Black History Month

DC Cultural Organizations Mark Black History Month With Virtual Performances

"We have to do a better job of really learning and making sure we understand the history of natives, Latinx and women’s history, and really having a broader look at who and what makes up America"

Step Afrika photo 2
Sekou Luke

From gospel concerts to cultural tours, African-American organizations in D.C. are finding ways to celebrate Black History Month virtually as the coronavirus pandemic continues.

The annual celebration began in 1926. In 1976, it became a month-long celebration.

Howard University’s gospel choir is among the groups that have stepped onto the virtual stage to engage with audiences. Celebrating Black History month must go on, said choir alumna and administrator Kristen Taylor.

“The celebration of our music and our story is something that’s a part of who we are every day,” she said. “For us, February is every month, but we are especially excited to celebrate Black History Month this year.” 

The choir has produced many virtual performances since the pandemic and will release its newest virtual concert, “Let Freedom Sing," on Friday at 6 p.m. on Facebook and YouTube.

The annual concert is a celebration of the African-American experience in music and will showcase a guest choir from the United Kingdom.

"Let Freedom Sing"  is usually performed in January to honor the birthday of Dr. Martin Luther King Jr., but Taylor said they decided to move it to February because “the timing was right” as the country faces the “double pandemic” of COVID-19 and racism.

“We have to be responsible with the legacy that’s presented to us,” Taylor said. “ I think that’s really what has led us to be able to push through these incredibly difficult and peculiar times to be ambitious enough to create virtual programming.”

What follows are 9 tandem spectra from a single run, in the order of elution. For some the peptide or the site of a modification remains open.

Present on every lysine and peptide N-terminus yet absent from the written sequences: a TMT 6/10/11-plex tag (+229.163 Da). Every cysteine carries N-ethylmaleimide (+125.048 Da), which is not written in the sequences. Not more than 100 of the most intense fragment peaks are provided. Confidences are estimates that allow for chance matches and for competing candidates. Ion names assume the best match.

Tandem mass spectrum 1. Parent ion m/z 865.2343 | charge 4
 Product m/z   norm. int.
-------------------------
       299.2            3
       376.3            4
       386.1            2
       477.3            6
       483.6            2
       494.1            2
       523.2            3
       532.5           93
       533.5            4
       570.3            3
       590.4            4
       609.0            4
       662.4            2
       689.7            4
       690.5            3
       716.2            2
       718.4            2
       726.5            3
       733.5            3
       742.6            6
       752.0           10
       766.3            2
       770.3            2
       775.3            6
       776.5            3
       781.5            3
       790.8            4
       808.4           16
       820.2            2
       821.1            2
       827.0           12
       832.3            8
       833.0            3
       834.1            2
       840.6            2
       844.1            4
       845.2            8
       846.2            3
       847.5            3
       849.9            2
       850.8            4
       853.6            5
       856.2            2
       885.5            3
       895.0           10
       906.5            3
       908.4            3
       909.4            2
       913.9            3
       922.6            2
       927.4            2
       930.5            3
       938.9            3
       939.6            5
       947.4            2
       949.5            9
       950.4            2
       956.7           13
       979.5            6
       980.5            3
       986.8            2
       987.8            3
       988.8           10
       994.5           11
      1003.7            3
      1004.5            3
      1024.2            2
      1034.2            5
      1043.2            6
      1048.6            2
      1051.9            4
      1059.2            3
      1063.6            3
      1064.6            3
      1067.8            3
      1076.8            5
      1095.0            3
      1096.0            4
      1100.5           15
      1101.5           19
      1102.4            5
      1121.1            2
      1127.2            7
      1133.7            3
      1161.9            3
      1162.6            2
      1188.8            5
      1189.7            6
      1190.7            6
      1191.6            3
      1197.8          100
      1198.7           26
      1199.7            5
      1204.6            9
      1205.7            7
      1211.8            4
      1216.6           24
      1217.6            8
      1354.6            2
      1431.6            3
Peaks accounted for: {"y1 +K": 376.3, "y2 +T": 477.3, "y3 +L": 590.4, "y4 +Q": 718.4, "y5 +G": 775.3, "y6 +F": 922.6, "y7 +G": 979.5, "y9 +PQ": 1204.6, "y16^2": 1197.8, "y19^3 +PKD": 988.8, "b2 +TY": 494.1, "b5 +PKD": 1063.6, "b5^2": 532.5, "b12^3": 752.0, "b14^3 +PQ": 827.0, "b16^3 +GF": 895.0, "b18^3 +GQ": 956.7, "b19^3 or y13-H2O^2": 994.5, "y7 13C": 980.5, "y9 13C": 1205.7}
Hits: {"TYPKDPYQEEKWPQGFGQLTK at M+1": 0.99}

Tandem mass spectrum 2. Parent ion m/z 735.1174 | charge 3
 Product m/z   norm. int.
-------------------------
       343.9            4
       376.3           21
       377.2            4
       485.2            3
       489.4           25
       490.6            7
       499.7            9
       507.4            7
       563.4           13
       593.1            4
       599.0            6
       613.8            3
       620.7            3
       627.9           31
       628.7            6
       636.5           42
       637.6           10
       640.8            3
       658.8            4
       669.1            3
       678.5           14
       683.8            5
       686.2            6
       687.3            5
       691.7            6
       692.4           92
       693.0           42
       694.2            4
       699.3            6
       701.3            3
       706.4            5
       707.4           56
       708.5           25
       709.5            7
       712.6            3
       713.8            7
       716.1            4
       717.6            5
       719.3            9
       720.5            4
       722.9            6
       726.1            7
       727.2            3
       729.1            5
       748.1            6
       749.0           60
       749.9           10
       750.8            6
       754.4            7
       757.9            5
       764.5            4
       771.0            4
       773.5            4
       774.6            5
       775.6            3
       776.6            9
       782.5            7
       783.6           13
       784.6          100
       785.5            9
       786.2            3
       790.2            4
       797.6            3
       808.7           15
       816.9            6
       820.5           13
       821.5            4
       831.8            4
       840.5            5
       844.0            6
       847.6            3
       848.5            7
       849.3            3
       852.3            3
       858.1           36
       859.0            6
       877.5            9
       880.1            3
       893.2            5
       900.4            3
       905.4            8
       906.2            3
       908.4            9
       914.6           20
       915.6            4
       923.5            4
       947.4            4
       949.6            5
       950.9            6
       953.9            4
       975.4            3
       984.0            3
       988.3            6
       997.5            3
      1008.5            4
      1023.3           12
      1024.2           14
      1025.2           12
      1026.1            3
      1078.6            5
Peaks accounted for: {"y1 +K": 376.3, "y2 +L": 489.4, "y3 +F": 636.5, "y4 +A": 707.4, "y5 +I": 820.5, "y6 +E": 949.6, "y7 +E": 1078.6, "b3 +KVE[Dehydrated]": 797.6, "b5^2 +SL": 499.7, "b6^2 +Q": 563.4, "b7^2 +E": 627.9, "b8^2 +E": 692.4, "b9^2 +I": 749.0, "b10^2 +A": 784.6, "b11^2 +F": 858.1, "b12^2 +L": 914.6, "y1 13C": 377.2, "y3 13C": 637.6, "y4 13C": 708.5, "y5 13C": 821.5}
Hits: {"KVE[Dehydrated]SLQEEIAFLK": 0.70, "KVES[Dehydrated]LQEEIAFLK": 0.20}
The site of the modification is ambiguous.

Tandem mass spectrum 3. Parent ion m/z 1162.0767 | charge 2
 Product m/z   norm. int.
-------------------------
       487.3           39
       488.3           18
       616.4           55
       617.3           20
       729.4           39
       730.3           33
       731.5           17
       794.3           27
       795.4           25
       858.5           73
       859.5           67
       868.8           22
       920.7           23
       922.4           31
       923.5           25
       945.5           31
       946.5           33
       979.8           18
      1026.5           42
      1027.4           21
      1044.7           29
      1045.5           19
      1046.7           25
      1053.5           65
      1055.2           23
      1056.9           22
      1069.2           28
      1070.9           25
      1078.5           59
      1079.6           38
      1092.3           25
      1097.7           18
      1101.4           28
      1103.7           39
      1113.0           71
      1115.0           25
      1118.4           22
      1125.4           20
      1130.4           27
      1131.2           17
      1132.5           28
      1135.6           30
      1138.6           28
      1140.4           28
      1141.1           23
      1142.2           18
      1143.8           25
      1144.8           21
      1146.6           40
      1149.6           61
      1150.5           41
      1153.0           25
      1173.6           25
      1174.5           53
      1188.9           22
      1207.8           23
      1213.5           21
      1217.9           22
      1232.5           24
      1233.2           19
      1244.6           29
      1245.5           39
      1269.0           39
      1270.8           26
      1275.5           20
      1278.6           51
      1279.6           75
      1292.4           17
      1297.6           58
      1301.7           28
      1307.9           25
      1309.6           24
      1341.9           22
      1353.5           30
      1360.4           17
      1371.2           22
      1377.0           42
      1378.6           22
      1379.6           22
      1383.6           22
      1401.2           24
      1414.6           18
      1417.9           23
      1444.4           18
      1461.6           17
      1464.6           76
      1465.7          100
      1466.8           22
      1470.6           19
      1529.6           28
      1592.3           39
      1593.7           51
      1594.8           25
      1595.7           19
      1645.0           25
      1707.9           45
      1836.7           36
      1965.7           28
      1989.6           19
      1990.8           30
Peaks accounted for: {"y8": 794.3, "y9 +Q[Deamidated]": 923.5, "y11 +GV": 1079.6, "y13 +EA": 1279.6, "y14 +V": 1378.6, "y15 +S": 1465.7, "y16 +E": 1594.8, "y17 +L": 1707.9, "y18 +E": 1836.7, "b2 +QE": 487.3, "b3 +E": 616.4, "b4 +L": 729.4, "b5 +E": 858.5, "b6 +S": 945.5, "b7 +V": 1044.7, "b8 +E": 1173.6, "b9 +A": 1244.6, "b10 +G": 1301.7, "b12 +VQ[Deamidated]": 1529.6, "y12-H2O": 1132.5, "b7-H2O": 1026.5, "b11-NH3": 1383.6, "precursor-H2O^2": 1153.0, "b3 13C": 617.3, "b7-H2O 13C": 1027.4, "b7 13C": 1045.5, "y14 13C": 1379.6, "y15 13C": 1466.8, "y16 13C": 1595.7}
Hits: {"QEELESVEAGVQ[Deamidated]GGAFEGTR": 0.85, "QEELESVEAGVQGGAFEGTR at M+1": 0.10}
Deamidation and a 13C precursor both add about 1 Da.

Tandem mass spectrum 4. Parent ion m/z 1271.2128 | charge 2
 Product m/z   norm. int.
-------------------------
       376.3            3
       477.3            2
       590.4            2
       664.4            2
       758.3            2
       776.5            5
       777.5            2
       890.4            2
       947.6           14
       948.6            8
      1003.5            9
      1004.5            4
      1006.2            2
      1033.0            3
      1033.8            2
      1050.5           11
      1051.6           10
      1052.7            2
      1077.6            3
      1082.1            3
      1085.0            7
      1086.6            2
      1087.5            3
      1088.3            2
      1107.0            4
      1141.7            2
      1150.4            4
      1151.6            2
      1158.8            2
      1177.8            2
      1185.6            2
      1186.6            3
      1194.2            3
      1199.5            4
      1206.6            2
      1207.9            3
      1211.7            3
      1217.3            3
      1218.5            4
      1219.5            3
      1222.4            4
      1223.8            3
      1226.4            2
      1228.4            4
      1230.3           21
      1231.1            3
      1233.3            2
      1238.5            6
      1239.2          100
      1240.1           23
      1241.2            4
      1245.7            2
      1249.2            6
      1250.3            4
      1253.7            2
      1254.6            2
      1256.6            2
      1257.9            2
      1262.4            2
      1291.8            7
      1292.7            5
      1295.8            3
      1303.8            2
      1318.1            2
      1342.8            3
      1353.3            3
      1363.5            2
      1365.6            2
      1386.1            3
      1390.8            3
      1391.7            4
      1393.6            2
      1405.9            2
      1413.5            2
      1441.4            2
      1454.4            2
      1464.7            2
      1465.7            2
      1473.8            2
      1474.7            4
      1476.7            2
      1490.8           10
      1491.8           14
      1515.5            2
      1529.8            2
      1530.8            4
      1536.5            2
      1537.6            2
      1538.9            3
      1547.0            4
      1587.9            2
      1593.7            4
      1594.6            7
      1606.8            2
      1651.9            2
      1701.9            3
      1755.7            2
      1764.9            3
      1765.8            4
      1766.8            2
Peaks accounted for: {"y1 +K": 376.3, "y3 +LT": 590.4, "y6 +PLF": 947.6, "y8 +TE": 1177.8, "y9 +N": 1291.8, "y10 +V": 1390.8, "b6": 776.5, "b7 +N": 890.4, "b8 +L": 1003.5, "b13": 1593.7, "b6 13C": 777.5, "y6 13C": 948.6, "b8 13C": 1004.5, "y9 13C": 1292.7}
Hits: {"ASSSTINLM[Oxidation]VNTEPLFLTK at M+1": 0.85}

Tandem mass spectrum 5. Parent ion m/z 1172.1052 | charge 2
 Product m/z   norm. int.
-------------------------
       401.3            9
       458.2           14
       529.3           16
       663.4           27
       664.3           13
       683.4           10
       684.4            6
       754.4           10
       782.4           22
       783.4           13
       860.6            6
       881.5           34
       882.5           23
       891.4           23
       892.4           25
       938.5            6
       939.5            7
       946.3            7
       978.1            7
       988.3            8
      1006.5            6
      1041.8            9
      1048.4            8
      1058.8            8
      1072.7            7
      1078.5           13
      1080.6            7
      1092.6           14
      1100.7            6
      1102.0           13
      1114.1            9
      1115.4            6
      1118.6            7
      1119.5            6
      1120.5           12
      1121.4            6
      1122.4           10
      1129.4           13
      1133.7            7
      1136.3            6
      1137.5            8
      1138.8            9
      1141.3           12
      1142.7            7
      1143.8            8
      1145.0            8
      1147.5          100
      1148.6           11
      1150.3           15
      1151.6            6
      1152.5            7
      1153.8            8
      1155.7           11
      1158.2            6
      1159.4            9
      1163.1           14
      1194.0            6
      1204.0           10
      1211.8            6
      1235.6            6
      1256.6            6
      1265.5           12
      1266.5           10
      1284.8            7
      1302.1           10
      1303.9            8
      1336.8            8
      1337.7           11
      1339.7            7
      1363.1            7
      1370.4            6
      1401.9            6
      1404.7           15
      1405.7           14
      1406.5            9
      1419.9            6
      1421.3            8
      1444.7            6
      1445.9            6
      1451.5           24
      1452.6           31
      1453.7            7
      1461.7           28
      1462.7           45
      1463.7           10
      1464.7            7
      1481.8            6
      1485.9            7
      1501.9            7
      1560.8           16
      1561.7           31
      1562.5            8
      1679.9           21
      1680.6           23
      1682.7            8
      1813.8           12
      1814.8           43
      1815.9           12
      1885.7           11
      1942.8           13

Taylor said it’s been difficult trying to fully function during the pandemic; from rehearsals to concerts, everything has been affected. But at the center of it all, Taylor reminds her members of the importance of community and the responsibility singers carry to fulfill the choir’s mission. 

Howard Gospel Choir was founded in 1968 and has traveled across the world performing and promoting gospel music for more than 50 years. (Credit: Howard Gospel Choir)

With hundreds of arts organizations in D.C., another group is "stepping" its way onto the virtual stage. 

Step Afrika lays claim to being the first professional company in the world dedicated to the African-American tradition of stepping.

The group employs more full-time artists of color than any other organization in D.C., founder and executive director C. Brian Williams said.

The organization has promoted African-American music and culture for more than 25 years and also is celebrating Black History Month virtually. 

“It’s absolutely important that audiences of every stripe, color and creed know Step Afrika,” Williams said. “We have to do a better job of really learning and making sure we understand the history of natives, Latinx and women’s history, and really having a broader look at who and what makes up America.”